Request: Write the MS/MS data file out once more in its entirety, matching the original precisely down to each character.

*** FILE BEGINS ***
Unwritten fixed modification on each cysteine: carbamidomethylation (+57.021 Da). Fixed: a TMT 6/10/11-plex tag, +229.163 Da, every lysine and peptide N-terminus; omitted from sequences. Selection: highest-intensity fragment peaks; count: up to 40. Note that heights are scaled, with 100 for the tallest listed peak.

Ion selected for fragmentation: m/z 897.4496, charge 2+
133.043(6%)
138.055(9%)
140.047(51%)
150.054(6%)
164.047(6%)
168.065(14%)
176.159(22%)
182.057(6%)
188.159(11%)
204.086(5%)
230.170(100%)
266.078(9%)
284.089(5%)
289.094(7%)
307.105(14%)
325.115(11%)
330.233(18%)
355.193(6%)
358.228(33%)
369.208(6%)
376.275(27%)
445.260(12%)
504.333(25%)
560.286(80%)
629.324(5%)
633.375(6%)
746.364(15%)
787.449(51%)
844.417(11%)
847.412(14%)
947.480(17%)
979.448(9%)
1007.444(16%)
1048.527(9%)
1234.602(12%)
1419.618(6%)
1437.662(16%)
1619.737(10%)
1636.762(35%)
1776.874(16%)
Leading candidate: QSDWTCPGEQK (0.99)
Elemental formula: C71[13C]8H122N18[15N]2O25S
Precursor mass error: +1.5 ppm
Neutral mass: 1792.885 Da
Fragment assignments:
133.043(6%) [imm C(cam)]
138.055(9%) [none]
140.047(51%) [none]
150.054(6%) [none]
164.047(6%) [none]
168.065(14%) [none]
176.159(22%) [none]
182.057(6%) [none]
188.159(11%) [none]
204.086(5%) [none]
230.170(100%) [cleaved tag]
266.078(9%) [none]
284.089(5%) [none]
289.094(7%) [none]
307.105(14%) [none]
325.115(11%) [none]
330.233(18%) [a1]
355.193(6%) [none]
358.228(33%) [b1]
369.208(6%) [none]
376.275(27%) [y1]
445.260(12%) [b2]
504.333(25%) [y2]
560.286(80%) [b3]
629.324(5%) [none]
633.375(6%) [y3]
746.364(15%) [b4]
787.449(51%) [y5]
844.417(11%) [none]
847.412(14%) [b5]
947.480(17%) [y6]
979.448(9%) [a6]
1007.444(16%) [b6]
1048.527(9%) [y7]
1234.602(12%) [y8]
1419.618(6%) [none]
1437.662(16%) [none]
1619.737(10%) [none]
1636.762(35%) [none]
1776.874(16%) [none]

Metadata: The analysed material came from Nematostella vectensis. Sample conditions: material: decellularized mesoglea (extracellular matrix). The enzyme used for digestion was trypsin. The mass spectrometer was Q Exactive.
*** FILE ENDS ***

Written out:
Unwritten fixed modification on each cysteine: carbamidomethylation (+57.021 Da). Fixed: a TMT 6/10/11-plex tag, +229.163 Da, every lysine and peptide N-terminus; omitted from sequences. Selection: highest-intensity fragment peaks; count: up to 40. Note that heights are scaled, with 100 for the tallest listed peak.

Ion selected for fragmentation: m/z 897.4496, charge 2+
133.043(6%)
138.055(9%)
140.047(51%)
150.054(6%)
164.047(6%)
168.065(14%)
176.159(22%)
182.057(6%)
188.159(11%)
204.086(5%)
230.170(100%)
266.078(9%)
284.089(5%)
289.094(7%)
307.105(14%)
325.115(11%)
330.233(18%)
355.193(6%)
358.228(33%)
369.208(6%)
376.275(27%)
445.260(12%)
504.333(25%)
560.286(80%)
629.324(5%)
633.375(6%)
746.364(15%)
787.449(51%)
844.417(11%)
847.412(14%)
947.480(17%)
979.448(9%)
1007.444(16%)
1048.527(9%)
1234.602(12%)
1419.618(6%)
1437.662(16%)
1619.737(10%)
1636.762(35%)
1776.874(16%)
Leading candidate: QSDWTCPGEQK (0.99)
Elemental formula: C71[13C]8H122N18[15N]2O25S
Precursor mass error: +1.5 ppm
Neutral mass: 1792.885 Da
Fragment assignments:
133.043(6%) [imm C(cam)]
138.055(9%) [none]
140.047(51%) [none]
150.054(6%) [none]
164.047(6%) [none]
168.065(14%) [none]
176.159(22%) [none]
182.057(6%) [none]
188.159(11%) [none]
204.086(5%) [none]
230.170(100%) [cleaved tag]
266.078(9%) [none]
284.089(5%) [none]
289.094(7%) [none]
307.105(14%) [none]
325.115(11%) [none]
330.233(18%) [a1]
355.193(6%) [none]
358.228(33%) [b1]
369.208(6%) [none]
376.275(27%) [y1]
445.260(12%) [b2]
504.333(25%) [y2]
560.286(80%) [b3]
629.324(5%) [none]
633.375(6%) [y3]
746.364(15%) [b4]
787.449(51%) [y5]
844.417(11%) [none]
847.412(14%) [b5]
947.480(17%) [y6]
979.448(9%) [a6]
1007.444(16%) [b6]
1048.527(9%) [y7]
1234.602(12%) [y8]
1419.618(6%) [none]
1437.662(16%) [none]
1619.737(10%) [none]
1636.762(35%) [none]
1776.874(16%) [none]

Metadata: The analysed material came from Nematostella vectensis. Sample conditions: material: decellularized mesoglea (extracellular matrix). The enzyme used for digestion was trypsin. The mass spectrometer was Q Exactive.